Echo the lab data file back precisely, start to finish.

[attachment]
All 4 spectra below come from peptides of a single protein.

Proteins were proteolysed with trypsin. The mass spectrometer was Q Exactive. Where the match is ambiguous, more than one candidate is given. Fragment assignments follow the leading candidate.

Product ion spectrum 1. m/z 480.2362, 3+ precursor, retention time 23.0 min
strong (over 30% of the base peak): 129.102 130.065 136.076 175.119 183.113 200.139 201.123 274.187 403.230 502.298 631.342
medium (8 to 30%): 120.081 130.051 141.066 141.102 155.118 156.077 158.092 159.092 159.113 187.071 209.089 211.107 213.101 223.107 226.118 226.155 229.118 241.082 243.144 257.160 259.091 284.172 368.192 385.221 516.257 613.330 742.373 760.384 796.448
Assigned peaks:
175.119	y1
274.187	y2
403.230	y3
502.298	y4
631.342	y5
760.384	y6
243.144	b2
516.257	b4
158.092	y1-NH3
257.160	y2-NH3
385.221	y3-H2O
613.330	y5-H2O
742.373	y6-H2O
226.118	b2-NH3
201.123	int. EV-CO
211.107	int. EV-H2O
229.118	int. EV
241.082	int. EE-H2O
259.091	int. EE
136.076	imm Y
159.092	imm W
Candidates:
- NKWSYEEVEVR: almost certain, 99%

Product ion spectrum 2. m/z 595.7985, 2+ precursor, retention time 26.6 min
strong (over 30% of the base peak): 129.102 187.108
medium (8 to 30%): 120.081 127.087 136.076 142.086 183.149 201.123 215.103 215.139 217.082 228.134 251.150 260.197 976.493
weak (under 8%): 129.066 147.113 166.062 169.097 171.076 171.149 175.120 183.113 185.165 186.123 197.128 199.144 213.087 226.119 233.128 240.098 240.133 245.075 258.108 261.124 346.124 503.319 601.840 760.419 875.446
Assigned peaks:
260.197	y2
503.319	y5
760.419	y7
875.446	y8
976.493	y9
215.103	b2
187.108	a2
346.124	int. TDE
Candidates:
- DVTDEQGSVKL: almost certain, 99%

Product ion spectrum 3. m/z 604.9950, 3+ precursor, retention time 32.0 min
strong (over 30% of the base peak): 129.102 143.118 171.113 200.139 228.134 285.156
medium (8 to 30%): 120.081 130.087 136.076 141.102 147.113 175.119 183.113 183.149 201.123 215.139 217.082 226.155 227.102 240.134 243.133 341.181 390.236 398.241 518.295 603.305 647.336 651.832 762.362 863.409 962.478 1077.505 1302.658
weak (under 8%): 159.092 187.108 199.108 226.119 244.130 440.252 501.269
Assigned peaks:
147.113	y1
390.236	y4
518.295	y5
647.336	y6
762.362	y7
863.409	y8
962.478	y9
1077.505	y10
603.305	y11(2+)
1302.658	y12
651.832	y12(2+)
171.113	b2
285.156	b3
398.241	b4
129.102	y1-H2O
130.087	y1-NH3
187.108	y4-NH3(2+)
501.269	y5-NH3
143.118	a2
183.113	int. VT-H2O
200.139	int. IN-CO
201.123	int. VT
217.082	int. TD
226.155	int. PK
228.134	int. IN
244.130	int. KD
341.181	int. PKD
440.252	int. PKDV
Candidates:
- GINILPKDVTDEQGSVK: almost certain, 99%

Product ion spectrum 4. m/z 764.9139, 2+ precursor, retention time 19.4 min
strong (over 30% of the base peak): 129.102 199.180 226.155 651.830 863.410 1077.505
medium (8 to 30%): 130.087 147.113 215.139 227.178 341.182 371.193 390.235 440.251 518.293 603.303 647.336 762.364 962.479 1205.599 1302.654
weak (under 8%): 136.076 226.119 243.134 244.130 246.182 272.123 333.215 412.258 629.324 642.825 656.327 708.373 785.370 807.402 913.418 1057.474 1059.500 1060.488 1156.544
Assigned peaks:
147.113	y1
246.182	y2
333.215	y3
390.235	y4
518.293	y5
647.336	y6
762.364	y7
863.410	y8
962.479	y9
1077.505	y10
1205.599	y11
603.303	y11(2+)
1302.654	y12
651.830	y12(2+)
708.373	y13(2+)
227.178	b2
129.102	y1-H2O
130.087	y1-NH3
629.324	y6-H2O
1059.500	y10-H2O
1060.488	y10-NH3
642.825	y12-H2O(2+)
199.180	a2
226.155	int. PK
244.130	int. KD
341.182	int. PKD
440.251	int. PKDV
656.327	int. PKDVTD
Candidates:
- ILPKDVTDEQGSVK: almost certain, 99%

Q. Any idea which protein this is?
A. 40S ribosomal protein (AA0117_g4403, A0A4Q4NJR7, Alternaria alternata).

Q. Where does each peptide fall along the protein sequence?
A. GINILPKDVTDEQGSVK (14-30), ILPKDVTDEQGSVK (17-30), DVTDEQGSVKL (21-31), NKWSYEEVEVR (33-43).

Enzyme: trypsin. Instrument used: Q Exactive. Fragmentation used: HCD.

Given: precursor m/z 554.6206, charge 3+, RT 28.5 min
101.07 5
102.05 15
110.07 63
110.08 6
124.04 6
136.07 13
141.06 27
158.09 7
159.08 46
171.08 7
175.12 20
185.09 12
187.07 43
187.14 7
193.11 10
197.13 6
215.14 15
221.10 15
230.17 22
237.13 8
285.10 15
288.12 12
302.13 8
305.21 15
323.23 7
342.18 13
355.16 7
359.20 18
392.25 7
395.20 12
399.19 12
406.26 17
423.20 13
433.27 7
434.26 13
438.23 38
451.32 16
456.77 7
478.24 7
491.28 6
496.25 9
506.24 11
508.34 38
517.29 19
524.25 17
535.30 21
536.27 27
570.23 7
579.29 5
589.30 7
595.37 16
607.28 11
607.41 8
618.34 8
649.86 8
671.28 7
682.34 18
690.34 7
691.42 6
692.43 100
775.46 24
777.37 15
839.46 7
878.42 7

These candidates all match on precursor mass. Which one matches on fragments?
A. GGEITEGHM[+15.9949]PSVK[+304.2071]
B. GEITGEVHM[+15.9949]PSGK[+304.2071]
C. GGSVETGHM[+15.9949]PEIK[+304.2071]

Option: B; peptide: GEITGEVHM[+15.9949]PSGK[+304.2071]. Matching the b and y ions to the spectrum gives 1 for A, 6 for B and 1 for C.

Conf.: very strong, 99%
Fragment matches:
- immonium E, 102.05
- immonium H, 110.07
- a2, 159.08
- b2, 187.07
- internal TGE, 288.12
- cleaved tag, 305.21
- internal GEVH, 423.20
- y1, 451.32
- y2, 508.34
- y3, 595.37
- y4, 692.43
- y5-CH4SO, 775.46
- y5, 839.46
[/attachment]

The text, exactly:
All 4 spectra below come from peptides of a single protein.

Proteins were proteolysed with trypsin. The mass spectrometer was Q Exactive. Where the match is ambiguous, more than one candidate is given. Fragment assignments follow the leading candidate.

Product ion spectrum 1. m/z 480.2362, 3+ precursor, retention time 23.0 min
strong (over 30% of the base peak): 129.102 130.065 136.076 175.119 183.113 200.139 201.123 274.187 403.230 502.298 631.342
medium (8 to 30%): 120.081 130.051 141.066 141.102 155.118 156.077 158.092 159.092 159.113 187.071 209.089 211.107 213.101 223.107 226.118 226.155 229.118 241.082 243.144 257.160 259.091 284.172 368.192 385.221 516.257 613.330 742.373 760.384 796.448
Assigned peaks:
175.119	y1
274.187	y2
403.230	y3
502.298	y4
631.342	y5
760.384	y6
243.144	b2
516.257	b4
158.092	y1-NH3
257.160	y2-NH3
385.221	y3-H2O
613.330	y5-H2O
742.373	y6-H2O
226.118	b2-NH3
201.123	int. EV-CO
211.107	int. EV-H2O
229.118	int. EV
241.082	int. EE-H2O
259.091	int. EE
136.076	imm Y
159.092	imm W
Candidates:
- NKWSYEEVEVR: almost certain, 99%

Product ion spectrum 2. m/z 595.7985, 2+ precursor, retention time 26.6 min
strong (over 30% of the base peak): 129.102 187.108
medium (8 to 30%): 120.081 127.087 136.076 142.086 183.149 201.123 215.103 215.139 217.082 228.134 251.150 260.197 976.493
weak (under 8%): 129.066 147.113 166.062 169.097 171.076 171.149 175.120 183.113 185.165 186.123 197.128 199.144 213.087 226.119 233.128 240.098 240.133 245.075 258.108 261.124 346.124 503.319 601.840 760.419 875.446
Assigned peaks:
260.197	y2
503.319	y5
760.419	y7
875.446	y8
976.493	y9
215.103	b2
187.108	a2
346.124	int. TDE
Candidates:
- DVTDEQGSVKL: almost certain, 99%

Product ion spectrum 3. m/z 604.9950, 3+ precursor, retention time 32.0 min
strong (over 30% of the base peak): 129.102 143.118 171.113 200.139 228.134 285.156
medium (8 to 30%): 120.081 130.087 136.076 141.102 147.113 175.119 183.113 183.149 201.123 215.139 217.082 226.155 227.102 240.134 243.133 341.181 390.236 398.241 518.295 603.305 647.336 651.832 762.362 863.409 962.478 1077.505 1302.658
weak (under 8%): 159.092 187.108 199.108 226.119 244.130 440.252 501.269
Assigned peaks:
147.113	y1
390.236	y4
518.295	y5
647.336	y6
762.362	y7
863.409	y8
962.478	y9
1077.505	y10
603.305	y11(2+)
1302.658	y12
651.832	y12(2+)
171.113	b2
285.156	b3
398.241	b4
129.102	y1-H2O
130.087	y1-NH3
187.108	y4-NH3(2+)
501.269	y5-NH3
143.118	a2
183.113	int. VT-H2O
200.139	int. IN-CO
201.123	int. VT
217.082	int. TD
226.155	int. PK
228.134	int. IN
244.130	int. KD
341.181	int. PKD
440.252	int. PKDV
Candidates:
- GINILPKDVTDEQGSVK: almost certain, 99%

Product ion spectrum 4. m/z 764.9139, 2+ precursor, retention time 19.4 min
strong (over 30% of the base peak): 129.102 199.180 226.155 651.830 863.410 1077.505
medium (8 to 30%): 130.087 147.113 215.139 227.178 341.182 371.193 390.235 440.251 518.293 603.303 647.336 762.364 962.479 1205.599 1302.654
weak (under 8%): 136.076 226.119 243.134 244.130 246.182 272.123 333.215 412.258 629.324 642.825 656.327 708.373 785.370 807.402 913.418 1057.474 1059.500 1060.488 1156.544
Assigned peaks:
147.113	y1
246.182	y2
333.215	y3
390.235	y4
518.293	y5
647.336	y6
762.364	y7
863.410	y8
962.479	y9
1077.505	y10
1205.599	y11
603.303	y11(2+)
1302.654	y12
651.830	y12(2+)
708.373	y13(2+)
227.178	b2
129.102	y1-H2O
130.087	y1-NH3
629.324	y6-H2O
1059.500	y10-H2O
1060.488	y10-NH3
642.825	y12-H2O(2+)
199.180	a2
226.155	int. PK
244.130	int. KD
341.182	int. PKD
440.251	int. PKDV
656.327	int. PKDVTD
Candidates:
- ILPKDVTDEQGSVK: almost certain, 99%

Q. Any idea which protein this is?
A. 40S ribosomal protein (AA0117_g4403, A0A4Q4NJR7, Alternaria alternata).

Q. Where does each peptide fall along the protein sequence?
A. GINILPKDVTDEQGSVK (14-30), ILPKDVTDEQGSVK (17-30), DVTDEQGSVKL (21-31), NKWSYEEVEVR (33-43).

Enzyme: trypsin. Instrument used: Q Exactive. Fragmentation used: HCD.

Given: precursor m/z 554.6206, charge 3+, RT 28.5 min
101.07 5
102.05 15
110.07 63
110.08 6
124.04 6
136.07 13
141.06 27
158.09 7
159.08 46
171.08 7
175.12 20
185.09 12
187.07 43
187.14 7
193.11 10
197.13 6
215.14 15
221.10 15
230.17 22
237.13 8
285.10 15
288.12 12
302.13 8
305.21 15
323.23 7
342.18 13
355.16 7
359.20 18
392.25 7
395.20 12
399.19 12
406.26 17
423.20 13
433.27 7
434.26 13
438.23 38
451.32 16
456.77 7
478.24 7
491.28 6
496.25 9
506.24 11
508.34 38
517.29 19
524.25 17
535.30 21
536.27 27
570.23 7
579.29 5
589.30 7
595.37 16
607.28 11
607.41 8
618.34 8
649.86 8
671.28 7
682.34 18
690.34 7
691.42 6
692.43 100
775.46 24
777.37 15
839.46 7
878.42 7

These candidates all match on precursor mass. Which one matches on fragments?
A. GGEITEGHM[+15.9949]PSVK[+304.2071]
B. GEITGEVHM[+15.9949]PSGK[+304.2071]
C. GGSVETGHM[+15.9949]PEIK[+304.2071]

Option: B; peptide: GEITGEVHM[+15.9949]PSGK[+304.2071]. Matching the b and y ions to the spectrum gives 1 for A, 6 for B and 1 for C.

Conf.: very strong, 99%
Fragment matches:
- immonium E, 102.05
- immonium H, 110.07
- a2, 159.08
- b2, 187.07
- internal TGE, 288.12
- cleaved tag, 305.21
- internal GEVH, 423.20
- y1, 451.32
- y2, 508.34
- y3, 595.37
- y4, 692.43
- y5-CH4SO, 775.46
- y5, 839.46